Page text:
a variation in the number n. b considering only the schools that used odontological services.

In the multiple analysis we identified that the presence of dental fluorosis was very low/low and this was the case for school children with one or more teeth with dental trauma (p = 0,029). They had the self-perception of the presence of stains on their teeth (p = 0.001). In relation to fluorosis levels being moderate/severe its prevalence was greater amongst school children with one or more teeth with dental trauma (p = 0.001). Within the same group they received odontological assistance at school (p = 0.021) and they had self-perception of the presence of stains on their teeth (p = 0.000) (Table 3).

Table 3 Multiple analysis between the presence of dental fluorosis (low/very low and moderate/severe) adjusted by variables statistically significant (p ≤ 0,05), amongst school children in Montes Claros (MG - Brazil), 2008/2009. 

In relation to the distribution of the presence of dental trauma in accordance with the seriousness of the dental fluorosis, we noted that moderate levels of fluorosis were most prevalent for dental trauma (Graphic 1).

Graphic 1 Distribution of the seriousness of dental fluorosis in relation to dental trauma amongst school children in Montes Claros (MG) 2008/2009. n = 2755. 


The prevalence of dental fluorosis in this study was registered as 39.6% which is a value that was higher than that which was registered in a representative sample of Brazilian children from the age of 12 (16.7%)8 . However, it was less than those registered in other countries such as Australia9 and India10. Other studies carried out in the state of Minas Gerais showed variations of 11.4 to 62.7%20,21, however consideration needs to be given to different regional characteristics of the state and the individuals in the study. The other relevant factor is the need for executing and providing information on: the external control of fluoridation of the state’s water, the use of different sources of fluoride and access to toothpaste with fluoride. Aside from this, considering the relevant role of health education in changing behaviors and in health care outcomes22-24, such measures ought to be considered with the intention to avoid the inappropriate use of fluoride.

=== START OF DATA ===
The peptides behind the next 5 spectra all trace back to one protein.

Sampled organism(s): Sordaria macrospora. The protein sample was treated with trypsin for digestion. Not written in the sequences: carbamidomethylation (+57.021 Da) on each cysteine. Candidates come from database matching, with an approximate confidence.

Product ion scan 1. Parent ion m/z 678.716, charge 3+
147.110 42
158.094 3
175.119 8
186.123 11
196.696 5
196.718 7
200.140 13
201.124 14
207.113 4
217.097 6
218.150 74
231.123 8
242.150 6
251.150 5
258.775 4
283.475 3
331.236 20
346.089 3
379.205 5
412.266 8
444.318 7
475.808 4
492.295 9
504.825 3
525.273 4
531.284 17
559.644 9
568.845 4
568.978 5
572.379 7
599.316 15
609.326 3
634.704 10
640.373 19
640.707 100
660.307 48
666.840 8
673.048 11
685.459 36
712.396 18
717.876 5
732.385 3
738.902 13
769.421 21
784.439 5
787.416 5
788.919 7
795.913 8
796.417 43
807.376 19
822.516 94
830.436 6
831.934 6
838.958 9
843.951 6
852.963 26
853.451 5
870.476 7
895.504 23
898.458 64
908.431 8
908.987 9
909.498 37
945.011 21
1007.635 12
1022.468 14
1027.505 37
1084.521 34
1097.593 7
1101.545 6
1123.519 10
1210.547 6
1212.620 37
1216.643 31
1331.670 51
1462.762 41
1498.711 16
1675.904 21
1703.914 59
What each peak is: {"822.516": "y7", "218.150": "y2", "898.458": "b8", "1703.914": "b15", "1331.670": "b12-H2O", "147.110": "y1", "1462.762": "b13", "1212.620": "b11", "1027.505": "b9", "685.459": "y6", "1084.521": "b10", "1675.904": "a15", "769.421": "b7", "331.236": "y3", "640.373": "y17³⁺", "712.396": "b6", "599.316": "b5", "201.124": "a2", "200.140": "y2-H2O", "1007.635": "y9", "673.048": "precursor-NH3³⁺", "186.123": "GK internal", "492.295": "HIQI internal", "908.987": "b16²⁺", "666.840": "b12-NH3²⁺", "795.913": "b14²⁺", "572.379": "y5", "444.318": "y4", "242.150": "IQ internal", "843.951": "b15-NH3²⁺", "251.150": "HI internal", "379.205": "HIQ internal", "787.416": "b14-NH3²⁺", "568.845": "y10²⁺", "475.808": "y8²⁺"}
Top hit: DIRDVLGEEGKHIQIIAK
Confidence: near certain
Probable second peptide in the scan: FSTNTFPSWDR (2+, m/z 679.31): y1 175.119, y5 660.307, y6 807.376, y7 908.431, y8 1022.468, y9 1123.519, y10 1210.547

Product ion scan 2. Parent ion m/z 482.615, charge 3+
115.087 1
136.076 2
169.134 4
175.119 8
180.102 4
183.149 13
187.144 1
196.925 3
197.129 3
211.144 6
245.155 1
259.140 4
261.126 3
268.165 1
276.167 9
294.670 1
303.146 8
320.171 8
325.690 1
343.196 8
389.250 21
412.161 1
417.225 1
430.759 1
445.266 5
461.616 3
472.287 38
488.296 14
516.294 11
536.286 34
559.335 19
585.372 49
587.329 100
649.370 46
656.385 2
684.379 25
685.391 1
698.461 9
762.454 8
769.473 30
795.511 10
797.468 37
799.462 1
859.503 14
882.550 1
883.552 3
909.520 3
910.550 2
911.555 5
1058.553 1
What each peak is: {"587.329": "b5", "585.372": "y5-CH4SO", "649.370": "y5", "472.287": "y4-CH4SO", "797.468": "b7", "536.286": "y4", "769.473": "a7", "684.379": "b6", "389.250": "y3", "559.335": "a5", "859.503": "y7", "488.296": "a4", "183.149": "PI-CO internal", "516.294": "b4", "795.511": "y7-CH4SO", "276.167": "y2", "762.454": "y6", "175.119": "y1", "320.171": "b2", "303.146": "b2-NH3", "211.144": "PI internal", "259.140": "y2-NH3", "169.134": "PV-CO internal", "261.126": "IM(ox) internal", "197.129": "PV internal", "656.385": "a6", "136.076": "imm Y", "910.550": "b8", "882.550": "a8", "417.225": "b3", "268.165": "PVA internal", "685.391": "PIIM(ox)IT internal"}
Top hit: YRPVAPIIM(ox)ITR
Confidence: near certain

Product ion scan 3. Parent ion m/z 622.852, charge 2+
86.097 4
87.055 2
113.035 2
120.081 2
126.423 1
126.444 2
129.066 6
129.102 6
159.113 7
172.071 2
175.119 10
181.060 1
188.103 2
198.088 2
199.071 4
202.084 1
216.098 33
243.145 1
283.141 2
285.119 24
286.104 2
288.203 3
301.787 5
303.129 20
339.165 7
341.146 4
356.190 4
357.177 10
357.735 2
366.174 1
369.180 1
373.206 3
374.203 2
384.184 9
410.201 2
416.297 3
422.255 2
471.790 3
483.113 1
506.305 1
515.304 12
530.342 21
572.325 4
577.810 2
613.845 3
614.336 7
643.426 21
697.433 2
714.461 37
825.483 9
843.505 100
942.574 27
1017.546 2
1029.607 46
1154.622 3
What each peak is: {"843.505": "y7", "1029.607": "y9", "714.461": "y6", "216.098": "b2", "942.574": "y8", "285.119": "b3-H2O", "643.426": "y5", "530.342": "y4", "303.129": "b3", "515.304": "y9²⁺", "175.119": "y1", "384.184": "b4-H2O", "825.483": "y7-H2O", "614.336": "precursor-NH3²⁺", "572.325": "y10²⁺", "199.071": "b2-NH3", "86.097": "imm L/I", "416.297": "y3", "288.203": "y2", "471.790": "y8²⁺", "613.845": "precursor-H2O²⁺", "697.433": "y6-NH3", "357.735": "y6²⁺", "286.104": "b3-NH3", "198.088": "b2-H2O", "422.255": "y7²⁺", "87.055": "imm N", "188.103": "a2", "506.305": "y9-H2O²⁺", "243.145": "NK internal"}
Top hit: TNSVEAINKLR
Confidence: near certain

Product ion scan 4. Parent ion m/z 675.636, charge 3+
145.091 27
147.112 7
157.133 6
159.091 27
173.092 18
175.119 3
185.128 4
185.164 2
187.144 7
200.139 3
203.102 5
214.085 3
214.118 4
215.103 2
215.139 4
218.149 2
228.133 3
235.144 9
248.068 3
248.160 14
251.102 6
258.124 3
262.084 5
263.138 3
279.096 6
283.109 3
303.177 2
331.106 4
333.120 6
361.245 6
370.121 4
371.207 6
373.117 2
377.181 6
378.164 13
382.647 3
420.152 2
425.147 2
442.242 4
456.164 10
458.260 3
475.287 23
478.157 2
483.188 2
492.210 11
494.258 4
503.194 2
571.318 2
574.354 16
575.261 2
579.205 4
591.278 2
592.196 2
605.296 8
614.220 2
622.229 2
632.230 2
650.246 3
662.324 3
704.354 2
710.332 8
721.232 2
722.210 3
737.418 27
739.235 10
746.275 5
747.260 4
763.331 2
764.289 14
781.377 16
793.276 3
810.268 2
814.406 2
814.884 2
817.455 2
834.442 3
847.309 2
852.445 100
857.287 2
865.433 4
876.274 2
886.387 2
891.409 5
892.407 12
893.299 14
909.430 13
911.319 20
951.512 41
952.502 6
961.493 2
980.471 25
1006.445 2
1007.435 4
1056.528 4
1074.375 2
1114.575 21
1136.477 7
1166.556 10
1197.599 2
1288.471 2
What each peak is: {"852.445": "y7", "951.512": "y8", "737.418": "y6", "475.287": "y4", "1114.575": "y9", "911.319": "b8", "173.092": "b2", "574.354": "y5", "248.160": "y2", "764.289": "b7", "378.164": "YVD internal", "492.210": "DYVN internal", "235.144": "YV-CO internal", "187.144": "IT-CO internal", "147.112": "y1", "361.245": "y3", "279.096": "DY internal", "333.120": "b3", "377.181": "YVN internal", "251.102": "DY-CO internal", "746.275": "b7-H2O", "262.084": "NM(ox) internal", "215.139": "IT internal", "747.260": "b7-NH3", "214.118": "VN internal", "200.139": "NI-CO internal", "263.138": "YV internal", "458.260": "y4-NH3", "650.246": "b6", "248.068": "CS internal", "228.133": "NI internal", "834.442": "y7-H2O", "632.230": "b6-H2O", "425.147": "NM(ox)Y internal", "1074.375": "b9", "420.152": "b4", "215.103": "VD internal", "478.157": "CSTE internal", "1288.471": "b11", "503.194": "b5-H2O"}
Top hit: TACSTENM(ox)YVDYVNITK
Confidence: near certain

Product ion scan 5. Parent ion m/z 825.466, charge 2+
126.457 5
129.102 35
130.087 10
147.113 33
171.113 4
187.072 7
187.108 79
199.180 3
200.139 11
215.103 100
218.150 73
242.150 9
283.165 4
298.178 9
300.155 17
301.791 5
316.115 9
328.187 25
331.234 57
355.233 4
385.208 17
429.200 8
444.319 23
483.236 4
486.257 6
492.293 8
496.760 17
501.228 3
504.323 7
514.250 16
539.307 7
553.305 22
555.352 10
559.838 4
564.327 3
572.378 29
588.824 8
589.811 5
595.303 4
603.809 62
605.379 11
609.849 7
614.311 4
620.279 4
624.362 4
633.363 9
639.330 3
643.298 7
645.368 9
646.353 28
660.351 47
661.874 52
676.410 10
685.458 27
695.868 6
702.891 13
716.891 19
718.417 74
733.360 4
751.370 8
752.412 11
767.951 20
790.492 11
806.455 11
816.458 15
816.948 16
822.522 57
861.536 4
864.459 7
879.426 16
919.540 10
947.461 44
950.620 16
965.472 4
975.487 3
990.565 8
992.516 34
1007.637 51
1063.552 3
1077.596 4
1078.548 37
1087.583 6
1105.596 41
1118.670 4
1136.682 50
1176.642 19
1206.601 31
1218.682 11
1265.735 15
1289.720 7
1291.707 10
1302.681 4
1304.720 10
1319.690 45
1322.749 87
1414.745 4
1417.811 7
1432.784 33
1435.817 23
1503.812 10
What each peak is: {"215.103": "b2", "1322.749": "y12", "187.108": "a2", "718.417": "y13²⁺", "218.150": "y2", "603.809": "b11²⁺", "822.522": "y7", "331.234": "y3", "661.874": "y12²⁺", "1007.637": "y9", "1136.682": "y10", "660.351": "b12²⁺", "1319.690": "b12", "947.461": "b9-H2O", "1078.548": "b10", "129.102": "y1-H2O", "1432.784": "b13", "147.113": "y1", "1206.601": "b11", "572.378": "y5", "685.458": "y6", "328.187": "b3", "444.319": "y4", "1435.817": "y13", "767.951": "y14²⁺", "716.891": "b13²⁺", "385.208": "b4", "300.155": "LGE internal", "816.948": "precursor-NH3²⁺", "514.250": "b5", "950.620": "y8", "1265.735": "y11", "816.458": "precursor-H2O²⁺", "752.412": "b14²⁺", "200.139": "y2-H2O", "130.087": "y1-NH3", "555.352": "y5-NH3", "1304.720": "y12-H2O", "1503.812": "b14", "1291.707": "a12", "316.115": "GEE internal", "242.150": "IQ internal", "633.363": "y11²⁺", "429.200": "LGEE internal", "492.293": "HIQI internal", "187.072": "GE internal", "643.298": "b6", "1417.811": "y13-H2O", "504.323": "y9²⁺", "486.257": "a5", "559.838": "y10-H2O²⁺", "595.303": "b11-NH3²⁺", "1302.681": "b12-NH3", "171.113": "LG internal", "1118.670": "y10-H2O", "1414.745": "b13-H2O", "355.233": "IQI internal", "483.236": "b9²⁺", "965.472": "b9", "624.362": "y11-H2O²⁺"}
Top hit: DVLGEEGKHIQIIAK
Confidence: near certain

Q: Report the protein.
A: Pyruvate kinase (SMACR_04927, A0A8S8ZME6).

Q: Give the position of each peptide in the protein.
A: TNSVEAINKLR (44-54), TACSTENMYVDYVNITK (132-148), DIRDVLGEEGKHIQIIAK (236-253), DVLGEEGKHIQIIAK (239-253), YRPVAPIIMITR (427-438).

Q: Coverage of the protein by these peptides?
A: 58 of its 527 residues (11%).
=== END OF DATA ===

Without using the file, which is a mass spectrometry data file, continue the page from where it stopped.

A worrying result was identified in relation to the existence of fluorosis at severe levels, being 6.3%, when according to the epidemiological research on oral health for Brazilian (2010), such dangerous levels for children from the age of 12 was considered practically no-existent in the country8. We noted that these children lived in regions with fluoridated water (0.74 mg/L de F) where the concentration was within the limits considered acceptable for Brazil (0,6-0,8 mg/L)25. Therefore there is a possibility that the ingestion of fluoride occurred through other sources like toothpaste. In studies conducted amongst Brazilian children with the intention of estimating the total dosage of fluoride to which children are exposed through their diets (water and food) and toothpaste with fluoride, it was identified an average of 0.090 mg F/kg body weight/day26. These were values above normal safe levels for fluorosis to be statistically acceptable (0.05-0.07 mg F/kg body weight/day)27. However in this study our findings did not allow us to establish how much exposure to fluoride the children were submitted to. In addition to the results on its registered existence, we identified an association of dental fluorosis at various levels with: dental trauma, odontological assistance at schools and the self-perception of the presence of stains on their teeth.